‘The Owls Are Not What They Seem’

I made the choice to print some nice owl figurines that I found on Thingyverse. Both because I like them, and because they would be a good test for printing figures with detail, that would not need exterior support, so allowing me to easily view the printing process.

1st Print: His and Hers Owls -By EricJDurwoodll


Bed surface: Glass and masking tape

Extruder temp: 220c

Build plate: 60c

Layer height: 0.3mm

Shells 2

Infill: 10%

Infill perimeter overlap: 0.3

Feedrate: 30mm/s

Raft on

Scaled down to 80%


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The print had many holes throughout. There was a major issue mid print where the extruder stopped so causing gaps/lines through the middle to the point the models can be pulled apart. Other holes and distortions occurred on the face and head.

All a bit of a mess!

I decided to instead go to printing the original owl file (a single owl with no adornments) –

2nd print: Owl Facing left – By Tom Cushwa

I reduced the extruder temp from 220c down to 200c suspecting that the high heat may have been effecting the filament lay.

I also reduced the layer height from 0.3 to 0.2 to see if a could get better detail.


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Yes go ahead and laugh! The print started out well however, with better detail this time, but the print had to be cancelled as the extruder stopped feeding the filament. This occurred as the plastic tubing that the filament fees through came loose. I  started to suspect that the filament feeding incorrectly at various stages of the print was a factor that resulted in the issues seen in the first print.

After short consideration i decided this may be the easiest way to fix the issue of the tubes coming unattached:

2014-03-11 17.24.07

Good old Blue-tack! (in fact I used even more) This really made a difference in the next prints quality, until it lifted off the print bed so was cancelled. Sorry I do not have an image of said print.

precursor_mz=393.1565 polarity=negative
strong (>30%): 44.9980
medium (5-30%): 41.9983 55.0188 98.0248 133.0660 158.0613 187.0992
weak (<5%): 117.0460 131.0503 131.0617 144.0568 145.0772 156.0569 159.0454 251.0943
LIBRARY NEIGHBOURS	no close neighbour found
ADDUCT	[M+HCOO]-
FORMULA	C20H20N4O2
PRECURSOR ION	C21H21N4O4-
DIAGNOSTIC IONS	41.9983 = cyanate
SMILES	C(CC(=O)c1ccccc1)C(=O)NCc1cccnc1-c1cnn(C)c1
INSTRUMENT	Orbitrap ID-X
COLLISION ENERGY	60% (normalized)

At this point I received an e-mail. I  had been asking Wanhao if they could supply me with the G-code settings for the file of the butterfly that comes supplied with the printer (on the SD card, in .x3g format, therefore unreadable). They said they cannot find the g-code file, but instead supplied me with a link to this image, saying the PLA butterfly was printed on these Print-o-matic settings.


They also mentioned that the bed is to be at 60c.

(FYI everybody. The PLA butterfly prints out at 215c and not 210 as listed here. Who are you trying to fool Wanhao?)

I thought I would go with this recommendation (although I did change the layer high to 0.2 as the prints where taking 4+ hours!) but still had issues of the print coming off the bed. After making various adjustments to the bed and extruder heat settings and retrying prints I noticed something subtle…

On the lead in to the raft, and on the first 2-3 lines, the filament was lifting off the bed ever so slightly, being lifted by the print head for too long looking like it was also being stretched.

i therefor  adjusted the  federate to 35mm/s and:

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A close to perfect successful print! Minor issues where a tiny bit of  distortion on the left-wing and right cheek. Also, the lead-out end code does not seem to work and so the print sticks at 99% (thus the frill at the tips of the ‘ears’).

The lead out issue is one I must sort. I also admit that different PLA colors may create varying result and need setting changes.

For now, I suggest the following settings to produce reliable prints using PLA:

Object infill – 15%

Layer Height – 0.2

Number of Shells – 2

Feedrate – 35

Travel Feedrate – 40

Print temp – 215

Bed  (Platform) temp – 65

***********WAIT! these settings are good for use. But the’ lines in the model’ issue turned out to be a mechanical malfunction and not a setting issue. See the post ‘Going forwards with MakerWare. ReplicatorG is a headache (oh yeah and check your printheads)’ For details on my latter finding and backtracking of claims.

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Thanks folks!